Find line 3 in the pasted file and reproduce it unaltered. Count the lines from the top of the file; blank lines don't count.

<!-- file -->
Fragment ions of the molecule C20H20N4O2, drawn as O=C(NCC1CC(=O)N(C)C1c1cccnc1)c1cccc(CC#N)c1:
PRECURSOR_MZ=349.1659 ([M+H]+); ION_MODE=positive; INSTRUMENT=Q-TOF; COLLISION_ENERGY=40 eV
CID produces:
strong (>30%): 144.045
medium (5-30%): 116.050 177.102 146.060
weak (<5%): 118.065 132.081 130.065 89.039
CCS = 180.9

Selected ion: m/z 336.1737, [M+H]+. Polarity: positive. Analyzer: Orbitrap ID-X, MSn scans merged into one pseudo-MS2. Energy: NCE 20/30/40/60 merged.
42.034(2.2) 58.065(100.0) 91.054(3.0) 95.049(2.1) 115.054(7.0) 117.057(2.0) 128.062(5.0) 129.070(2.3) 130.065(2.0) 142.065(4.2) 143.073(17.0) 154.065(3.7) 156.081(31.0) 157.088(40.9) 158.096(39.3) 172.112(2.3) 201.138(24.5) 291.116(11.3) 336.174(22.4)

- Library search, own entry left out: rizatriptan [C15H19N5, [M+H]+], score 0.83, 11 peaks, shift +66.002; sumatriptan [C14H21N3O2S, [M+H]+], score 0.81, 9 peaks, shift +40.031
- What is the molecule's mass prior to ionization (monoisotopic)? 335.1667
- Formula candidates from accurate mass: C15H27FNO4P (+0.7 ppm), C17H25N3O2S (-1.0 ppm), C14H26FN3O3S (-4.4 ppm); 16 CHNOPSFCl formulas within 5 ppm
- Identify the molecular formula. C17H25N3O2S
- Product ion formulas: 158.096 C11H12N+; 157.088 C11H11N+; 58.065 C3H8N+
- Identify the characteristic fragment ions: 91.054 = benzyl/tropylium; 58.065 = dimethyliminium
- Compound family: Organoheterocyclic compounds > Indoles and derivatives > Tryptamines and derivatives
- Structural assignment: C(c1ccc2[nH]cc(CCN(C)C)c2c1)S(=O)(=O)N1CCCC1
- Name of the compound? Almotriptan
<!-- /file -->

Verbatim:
CID produces: